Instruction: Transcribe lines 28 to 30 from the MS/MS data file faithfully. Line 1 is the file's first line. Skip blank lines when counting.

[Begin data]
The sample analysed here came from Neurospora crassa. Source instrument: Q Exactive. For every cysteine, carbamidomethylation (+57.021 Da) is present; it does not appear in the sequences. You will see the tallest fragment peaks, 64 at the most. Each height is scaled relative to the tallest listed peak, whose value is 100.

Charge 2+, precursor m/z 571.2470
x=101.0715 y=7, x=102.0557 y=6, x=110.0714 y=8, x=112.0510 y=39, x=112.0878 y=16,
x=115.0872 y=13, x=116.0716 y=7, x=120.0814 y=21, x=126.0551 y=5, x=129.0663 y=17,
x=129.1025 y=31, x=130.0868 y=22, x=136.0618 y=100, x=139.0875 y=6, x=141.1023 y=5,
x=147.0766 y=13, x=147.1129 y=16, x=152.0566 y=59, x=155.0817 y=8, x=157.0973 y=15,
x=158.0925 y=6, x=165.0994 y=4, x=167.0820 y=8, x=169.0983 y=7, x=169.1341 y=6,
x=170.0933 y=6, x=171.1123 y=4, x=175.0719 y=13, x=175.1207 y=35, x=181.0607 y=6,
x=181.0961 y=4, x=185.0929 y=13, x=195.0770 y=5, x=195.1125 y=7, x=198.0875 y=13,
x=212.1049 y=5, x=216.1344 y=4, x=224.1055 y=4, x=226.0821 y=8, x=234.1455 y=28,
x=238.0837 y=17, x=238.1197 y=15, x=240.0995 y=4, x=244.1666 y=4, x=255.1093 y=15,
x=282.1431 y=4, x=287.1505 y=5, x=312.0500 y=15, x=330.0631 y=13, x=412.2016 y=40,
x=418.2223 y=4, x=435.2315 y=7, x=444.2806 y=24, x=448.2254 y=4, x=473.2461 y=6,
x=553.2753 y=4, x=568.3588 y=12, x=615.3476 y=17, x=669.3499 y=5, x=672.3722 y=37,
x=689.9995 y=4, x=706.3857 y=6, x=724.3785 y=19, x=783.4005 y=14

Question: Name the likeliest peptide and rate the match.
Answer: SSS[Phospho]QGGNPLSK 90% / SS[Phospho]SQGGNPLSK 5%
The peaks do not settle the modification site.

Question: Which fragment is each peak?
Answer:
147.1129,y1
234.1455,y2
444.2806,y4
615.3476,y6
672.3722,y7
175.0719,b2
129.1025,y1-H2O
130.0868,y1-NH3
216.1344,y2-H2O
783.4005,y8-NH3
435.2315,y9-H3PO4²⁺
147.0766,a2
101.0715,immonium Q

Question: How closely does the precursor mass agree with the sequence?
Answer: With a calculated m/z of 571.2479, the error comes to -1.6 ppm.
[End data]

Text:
130.0868,y1-NH3
216.1344,y2-H2O
783.4005,y8-NH3